Alexander Hamilton, an orphan at the age of eleven, born January 11, 1757 in the West Indies, so clever in business that at the age of twelve he was put in charge of the merchant business of the merchant Cruger in his frequent absences. His ability to express himself with the pen took him to New York at King’s College, now Columbia, where he became interested in political affairs. After the war began, Washington needed an assistant who could handle the cargo of correspondence, and because of his skill with the pen, Hamilton was chosen.
A broken nation
Alexander Hamilton realized that the war required money and there was none. He also understood that there must be an efficient government and that there was a flexible Confederation. He wrote long letters to members of Congress, stating his views. After studying law, Hamilton became a brilliant lawyer and entered politics. He was alarmed by the way the Confederacy was adrift, with no central power or real money, and how the states argued with each other over separate finance and fees. Hamilton used his pen and stressed over and over the importance of strong government, a regular source of income, and a Constitution that grants such powers. Almost single-handedly, he started the Constitutional Convention. There, the others listened to him with respect, but thought that his views were too strong for popular approval. The final Constitution was a compromise of the extreme views of Hamilton and the more moderate views of others, of which Hamilton fought for ratification, writing the Federalist Papers, with Madison and John Jay, where they masterfully convinced the states reluctant to get online.
After the ratification of the Constitution, George Washington assumed the office of president and appointed Alexander Hamilton to head the Treasury of a bankrupt nation.
Hamilton’s views were strongly in favor of a central government, which he thought was the only way to win and keep the peace and the only way to get that government was to interest the rich through their pockets. He added privately that he preferred the rule of the wise, the rich, and the well-born, which was the complete opposite of Thomas Jefferson’s beliefs.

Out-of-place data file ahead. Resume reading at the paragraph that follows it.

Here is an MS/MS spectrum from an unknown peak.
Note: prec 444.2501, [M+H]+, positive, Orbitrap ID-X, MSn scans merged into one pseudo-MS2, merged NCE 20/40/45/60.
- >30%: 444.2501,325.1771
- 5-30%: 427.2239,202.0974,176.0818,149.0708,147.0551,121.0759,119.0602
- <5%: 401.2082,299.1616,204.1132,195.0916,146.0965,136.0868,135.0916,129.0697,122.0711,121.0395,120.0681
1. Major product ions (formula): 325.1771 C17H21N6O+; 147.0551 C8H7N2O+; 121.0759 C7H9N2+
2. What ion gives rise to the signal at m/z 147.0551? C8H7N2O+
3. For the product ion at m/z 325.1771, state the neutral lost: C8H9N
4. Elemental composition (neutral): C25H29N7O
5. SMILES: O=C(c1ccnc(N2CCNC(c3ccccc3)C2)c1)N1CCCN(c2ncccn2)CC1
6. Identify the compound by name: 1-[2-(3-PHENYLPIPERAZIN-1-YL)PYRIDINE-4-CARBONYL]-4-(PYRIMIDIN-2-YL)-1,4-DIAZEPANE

Hamilton financial plan
As treasurer, Alexander Hamilton developed a series of powerful measures. First, a tariff on imports and a special tax on certain national products. Second, a financing system whereby outstanding debts would be claimed and interest-bearing bonds would be issued instead, dollar for dollar, insisting that this was the only way to maintain credit. Despite opposition, Hamilton forced funding through Congress.
Third, Hamilton’s plan was to establish a Bank of the United States, establish a free flow of foreign exchange, help businesses, and borrow when necessary.
The fourth part of his plan was to encourage manufacturing through government rewards and a protective tariff, which failed and delayed the industrial age in America for at least a generation.
Political parties formed
The battles over Hamilton’s proposals led to the formation of the federalist and republican parties. Alexander Hamilton led the Federalists and Thomas Jefferson the Republicans.
Hamilton called for a strong nation at home and respected abroad. He believed in economic planning, a manufacturing economy, and elite government. Jefferson feared centralization and government intervention in private affairs, believed that agriculture was the true basis of freedom, and believed in the instincts and votes of the common man.
Alexander Hamilton sculpted the financial world we live in today. In a sense, it is Hamilton’s world. His financial plans saved the nation from perishing. Your dream of the industrial system came true.